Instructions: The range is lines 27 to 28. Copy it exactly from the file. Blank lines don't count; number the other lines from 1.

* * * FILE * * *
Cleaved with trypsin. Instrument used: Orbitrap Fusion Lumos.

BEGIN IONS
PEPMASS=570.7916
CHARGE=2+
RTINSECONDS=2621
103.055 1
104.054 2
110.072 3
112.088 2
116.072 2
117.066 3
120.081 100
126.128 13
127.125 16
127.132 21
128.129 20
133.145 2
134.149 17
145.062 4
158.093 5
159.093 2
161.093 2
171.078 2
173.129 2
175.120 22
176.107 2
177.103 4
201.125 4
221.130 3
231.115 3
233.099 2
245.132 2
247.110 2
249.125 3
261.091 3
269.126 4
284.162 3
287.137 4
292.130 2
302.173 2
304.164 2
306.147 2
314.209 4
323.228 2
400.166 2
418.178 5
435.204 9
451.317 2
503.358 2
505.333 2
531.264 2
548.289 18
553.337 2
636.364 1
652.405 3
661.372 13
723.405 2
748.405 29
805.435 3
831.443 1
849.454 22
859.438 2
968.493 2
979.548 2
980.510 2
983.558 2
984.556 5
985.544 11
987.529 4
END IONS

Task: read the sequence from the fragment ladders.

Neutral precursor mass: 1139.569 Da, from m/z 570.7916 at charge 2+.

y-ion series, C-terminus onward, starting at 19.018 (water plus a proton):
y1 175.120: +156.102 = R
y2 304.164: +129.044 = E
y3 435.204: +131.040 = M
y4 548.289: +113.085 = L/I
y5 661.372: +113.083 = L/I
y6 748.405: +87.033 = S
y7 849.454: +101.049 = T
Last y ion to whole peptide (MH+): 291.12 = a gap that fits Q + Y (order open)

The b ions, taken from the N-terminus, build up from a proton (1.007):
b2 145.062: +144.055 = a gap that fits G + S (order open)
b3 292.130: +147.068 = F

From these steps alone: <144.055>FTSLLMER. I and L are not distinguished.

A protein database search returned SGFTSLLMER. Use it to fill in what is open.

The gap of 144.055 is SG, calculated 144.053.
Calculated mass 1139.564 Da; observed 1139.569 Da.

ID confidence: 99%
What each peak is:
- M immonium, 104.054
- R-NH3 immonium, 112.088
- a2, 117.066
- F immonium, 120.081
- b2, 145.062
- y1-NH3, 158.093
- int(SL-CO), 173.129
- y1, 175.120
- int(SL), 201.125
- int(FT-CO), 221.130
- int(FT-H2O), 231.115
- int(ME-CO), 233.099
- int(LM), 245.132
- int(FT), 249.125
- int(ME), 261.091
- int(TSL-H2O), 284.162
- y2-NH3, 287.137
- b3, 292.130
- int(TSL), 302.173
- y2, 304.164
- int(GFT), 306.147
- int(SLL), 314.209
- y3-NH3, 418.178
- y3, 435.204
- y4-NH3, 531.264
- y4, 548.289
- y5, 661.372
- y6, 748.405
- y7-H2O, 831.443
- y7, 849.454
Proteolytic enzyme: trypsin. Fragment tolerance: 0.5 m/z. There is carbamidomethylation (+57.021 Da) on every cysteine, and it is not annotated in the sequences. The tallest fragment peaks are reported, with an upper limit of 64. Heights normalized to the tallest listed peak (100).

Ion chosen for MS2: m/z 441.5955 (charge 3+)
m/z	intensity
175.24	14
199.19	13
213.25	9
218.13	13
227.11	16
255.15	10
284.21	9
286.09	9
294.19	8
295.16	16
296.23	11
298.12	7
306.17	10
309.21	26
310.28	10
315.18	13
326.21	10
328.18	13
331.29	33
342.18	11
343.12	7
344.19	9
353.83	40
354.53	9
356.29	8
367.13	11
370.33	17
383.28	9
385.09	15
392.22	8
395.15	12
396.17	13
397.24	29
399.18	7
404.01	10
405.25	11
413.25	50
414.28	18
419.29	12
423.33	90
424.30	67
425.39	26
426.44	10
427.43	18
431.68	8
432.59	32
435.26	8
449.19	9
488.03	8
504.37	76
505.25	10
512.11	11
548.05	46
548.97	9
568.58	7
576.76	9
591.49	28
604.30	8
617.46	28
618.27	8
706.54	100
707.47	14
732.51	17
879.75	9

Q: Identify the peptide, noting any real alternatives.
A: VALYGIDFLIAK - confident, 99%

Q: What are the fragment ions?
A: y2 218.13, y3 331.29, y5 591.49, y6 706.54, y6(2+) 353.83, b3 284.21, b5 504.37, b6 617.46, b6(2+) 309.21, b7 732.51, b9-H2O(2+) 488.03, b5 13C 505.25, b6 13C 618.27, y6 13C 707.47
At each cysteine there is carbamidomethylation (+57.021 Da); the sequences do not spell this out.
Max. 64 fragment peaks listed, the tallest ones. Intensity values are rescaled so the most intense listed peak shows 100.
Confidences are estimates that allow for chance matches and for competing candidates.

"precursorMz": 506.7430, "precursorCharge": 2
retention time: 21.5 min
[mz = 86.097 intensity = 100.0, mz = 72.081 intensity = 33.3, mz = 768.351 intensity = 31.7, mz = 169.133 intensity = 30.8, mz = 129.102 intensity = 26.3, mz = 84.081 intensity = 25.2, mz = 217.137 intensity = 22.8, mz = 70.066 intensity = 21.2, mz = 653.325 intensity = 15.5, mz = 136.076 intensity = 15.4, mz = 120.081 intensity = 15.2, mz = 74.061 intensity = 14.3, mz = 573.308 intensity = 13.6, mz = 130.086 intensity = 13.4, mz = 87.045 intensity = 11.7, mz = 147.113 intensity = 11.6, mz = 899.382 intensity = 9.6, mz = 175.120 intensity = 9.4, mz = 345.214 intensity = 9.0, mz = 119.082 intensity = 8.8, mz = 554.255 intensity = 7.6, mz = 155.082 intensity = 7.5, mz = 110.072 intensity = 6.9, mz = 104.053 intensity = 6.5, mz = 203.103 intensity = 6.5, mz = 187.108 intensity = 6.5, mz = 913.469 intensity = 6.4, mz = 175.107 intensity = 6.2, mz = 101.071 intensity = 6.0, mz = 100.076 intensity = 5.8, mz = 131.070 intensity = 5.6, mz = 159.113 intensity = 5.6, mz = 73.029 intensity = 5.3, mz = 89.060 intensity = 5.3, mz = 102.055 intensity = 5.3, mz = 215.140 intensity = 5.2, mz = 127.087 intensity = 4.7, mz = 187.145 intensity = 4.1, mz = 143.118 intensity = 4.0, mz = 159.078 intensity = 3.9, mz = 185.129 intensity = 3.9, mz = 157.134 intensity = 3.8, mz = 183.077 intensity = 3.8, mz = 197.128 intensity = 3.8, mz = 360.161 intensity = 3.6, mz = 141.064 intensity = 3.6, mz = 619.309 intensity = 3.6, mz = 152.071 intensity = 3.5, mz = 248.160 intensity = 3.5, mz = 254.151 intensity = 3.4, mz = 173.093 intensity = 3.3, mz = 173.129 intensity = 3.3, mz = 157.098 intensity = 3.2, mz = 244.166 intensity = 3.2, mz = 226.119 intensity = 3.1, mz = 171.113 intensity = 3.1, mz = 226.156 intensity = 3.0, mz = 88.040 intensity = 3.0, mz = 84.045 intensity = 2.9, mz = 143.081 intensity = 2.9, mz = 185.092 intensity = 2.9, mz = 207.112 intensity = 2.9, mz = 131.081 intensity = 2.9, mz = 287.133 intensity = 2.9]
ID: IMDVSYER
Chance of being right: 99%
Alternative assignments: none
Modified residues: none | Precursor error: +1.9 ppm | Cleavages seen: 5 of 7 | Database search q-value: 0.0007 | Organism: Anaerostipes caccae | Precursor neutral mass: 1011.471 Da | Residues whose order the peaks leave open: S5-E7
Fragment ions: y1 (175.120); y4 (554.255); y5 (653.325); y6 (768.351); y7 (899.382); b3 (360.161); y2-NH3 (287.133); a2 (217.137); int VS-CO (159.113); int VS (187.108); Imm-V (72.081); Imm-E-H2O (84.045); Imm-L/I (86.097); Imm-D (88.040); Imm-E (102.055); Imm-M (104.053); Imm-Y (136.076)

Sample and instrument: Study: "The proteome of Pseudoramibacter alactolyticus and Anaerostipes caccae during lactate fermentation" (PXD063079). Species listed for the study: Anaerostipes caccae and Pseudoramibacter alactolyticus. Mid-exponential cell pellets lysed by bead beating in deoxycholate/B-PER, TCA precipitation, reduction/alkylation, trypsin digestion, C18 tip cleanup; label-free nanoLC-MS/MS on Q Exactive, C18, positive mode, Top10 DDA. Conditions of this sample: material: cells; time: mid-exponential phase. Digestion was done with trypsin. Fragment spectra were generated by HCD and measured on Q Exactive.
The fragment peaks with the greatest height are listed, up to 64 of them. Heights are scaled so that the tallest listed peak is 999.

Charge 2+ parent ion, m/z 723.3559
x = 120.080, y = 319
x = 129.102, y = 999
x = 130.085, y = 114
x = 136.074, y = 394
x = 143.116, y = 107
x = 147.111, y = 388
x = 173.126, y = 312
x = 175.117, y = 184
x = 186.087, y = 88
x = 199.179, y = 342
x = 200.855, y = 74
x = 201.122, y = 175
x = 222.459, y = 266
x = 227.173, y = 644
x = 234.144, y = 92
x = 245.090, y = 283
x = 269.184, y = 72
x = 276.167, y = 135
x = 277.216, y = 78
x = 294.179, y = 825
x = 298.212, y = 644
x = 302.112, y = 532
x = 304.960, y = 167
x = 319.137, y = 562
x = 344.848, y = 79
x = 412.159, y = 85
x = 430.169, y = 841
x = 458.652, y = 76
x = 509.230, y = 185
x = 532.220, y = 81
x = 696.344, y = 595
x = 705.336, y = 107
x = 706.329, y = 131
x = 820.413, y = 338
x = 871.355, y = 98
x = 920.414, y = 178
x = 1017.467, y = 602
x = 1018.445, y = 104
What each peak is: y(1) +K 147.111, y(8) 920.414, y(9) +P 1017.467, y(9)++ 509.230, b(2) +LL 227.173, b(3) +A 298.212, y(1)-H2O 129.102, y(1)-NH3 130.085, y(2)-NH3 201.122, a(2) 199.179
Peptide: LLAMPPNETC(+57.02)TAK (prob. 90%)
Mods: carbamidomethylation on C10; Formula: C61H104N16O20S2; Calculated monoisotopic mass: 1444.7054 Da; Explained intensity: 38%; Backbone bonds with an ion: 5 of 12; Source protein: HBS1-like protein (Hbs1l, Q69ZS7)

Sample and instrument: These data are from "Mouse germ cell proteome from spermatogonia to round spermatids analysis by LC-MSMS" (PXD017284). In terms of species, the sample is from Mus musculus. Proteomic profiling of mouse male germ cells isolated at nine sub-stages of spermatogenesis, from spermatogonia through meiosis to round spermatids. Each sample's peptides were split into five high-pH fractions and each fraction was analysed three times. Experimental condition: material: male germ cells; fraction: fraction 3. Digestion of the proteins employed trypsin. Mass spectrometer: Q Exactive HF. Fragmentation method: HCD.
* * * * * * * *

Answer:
177.103 4
201.125 4